Genre: Combat Racing
Publisher: Sega of America
Developer: Pseudo Interactive
Release Date: December 7, 2006
We’ve been down this road before. Well, that’s an assumption, but I have most certainly been down this road already. Full Auto for the Xbox 360 launched in February of last year with immaculate timing – it came out six weeks after Dead or Alive 4 and one week before Fight Night Round 3. And though it was essentially a desperation purchase, Full Auto proved to be surprisingly enjoyable for that one week in February. Granted, the early March release of Burnout Revenge essentially doomed it to second-tier status on the system, but I got what I wanted out of the game.
Full Auto 2: Battlelines for the PlayStation 3 follows its Xbox 360 predecessor by just ten months, and as expected, the limited development time for the “sequel” has resulted in much of the same content being recycled. Yet, despite my cynicism, Full Auto 2 does actually feel like a full-fledged sequel in most ways. With several gameplay modifications, an all-new presentation style, and an absurd storyline, Full Auto 2 really does feel like an all-new game. However, by ditching the arcade-style simplicity of the original, Battlelines ultimately loses much of what made it a solid title in the first place.
The core gameplay of the Full Auto franchise revolves around a hybrid of high-speed racing and hardcore vehicular combat. Essentially, it serves as a combination of the things that made Burnout Revenge and Twisted Metal Black so undeniably awesome: blistering speed and ridiculous firepower. Full Auto 2: Battlelines ups the ante in both regards, with a more intense feeling of speed than its predecessor, as well as a handful of new weapon choices. In fact, the mantra of Full Auto 2 seems to be “more, more, more,” but such additions only serve to further disrupt the uneven balance found in the original.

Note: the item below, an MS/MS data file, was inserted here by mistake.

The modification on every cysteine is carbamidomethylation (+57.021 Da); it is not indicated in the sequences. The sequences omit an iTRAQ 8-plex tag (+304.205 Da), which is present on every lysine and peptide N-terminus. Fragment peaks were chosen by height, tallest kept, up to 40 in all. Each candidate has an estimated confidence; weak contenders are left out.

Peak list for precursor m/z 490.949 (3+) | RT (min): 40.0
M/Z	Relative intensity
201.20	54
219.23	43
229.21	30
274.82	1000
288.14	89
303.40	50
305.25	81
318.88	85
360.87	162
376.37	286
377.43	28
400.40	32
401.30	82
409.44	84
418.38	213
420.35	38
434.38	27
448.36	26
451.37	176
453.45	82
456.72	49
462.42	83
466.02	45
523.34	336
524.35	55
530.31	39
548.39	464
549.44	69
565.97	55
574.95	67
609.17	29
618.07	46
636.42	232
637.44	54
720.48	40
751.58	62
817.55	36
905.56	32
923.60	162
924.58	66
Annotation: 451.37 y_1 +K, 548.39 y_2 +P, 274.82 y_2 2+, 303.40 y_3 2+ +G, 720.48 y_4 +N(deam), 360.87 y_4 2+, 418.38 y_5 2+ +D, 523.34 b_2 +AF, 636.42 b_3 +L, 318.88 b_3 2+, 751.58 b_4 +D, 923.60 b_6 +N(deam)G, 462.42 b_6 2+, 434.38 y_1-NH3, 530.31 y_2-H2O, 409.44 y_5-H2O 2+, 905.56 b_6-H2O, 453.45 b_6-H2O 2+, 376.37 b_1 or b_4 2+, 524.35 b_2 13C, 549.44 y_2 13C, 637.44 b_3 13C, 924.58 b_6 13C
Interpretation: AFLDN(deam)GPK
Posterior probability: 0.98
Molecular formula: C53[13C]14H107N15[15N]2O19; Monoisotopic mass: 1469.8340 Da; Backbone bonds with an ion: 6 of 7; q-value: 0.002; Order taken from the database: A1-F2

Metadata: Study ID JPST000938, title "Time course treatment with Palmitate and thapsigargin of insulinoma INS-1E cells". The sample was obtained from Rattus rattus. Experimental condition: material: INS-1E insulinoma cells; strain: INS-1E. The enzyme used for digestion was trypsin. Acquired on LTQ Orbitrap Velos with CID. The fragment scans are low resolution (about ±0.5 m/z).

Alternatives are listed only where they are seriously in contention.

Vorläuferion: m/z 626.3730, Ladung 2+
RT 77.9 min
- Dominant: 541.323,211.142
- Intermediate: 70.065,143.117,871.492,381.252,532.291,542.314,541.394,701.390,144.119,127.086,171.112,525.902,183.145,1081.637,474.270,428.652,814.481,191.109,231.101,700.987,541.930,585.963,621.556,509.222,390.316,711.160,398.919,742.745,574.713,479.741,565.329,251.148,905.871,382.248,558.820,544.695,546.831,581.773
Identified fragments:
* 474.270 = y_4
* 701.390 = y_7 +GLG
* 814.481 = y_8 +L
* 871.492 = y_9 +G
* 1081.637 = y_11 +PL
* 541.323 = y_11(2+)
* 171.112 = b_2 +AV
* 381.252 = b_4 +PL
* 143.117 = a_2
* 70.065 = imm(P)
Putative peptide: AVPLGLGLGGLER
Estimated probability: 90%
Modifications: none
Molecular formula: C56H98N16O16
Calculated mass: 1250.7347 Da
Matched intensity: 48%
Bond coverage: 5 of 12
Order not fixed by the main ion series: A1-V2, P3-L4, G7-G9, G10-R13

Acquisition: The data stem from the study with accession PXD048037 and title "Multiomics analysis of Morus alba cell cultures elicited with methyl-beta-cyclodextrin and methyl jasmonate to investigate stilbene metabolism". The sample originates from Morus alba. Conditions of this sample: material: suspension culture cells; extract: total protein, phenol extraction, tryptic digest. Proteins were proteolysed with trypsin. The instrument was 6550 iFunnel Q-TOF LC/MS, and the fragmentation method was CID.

True, Full Auto 2 is faster than its predecessor, but speed is largely wasted on a game with such inane physics. It can be hard to describe Full Auto as a driving game; I opt to refer to the action as “floating.” As you float along these tightly packed racetracks, you will eat near-endless amounts of concrete in your pursuit of the finish line. Turning never feels precise, even with the best cars. But that’s how it was in the original game, and it appears that nothing was done to improve this particular aspect of the gameplay.
That’s why we have the “unwreck” feature. Did you smash head-first into the side of a building? Were you blasted by a barrage of miniature rockets? No worries – simply press a button and watch as the game rewinds time for a few seconds, giving you another chance at surviving the next turn. Smartly, the once-separate boost and unwreck meters have been merged into one, which means you’ll have to figure out which is more important and conserve wisely. With the wonky physics at play, you will quickly find that the unwreck feature is significantly more vital than the boost, which will probably just lead you to a quicker death.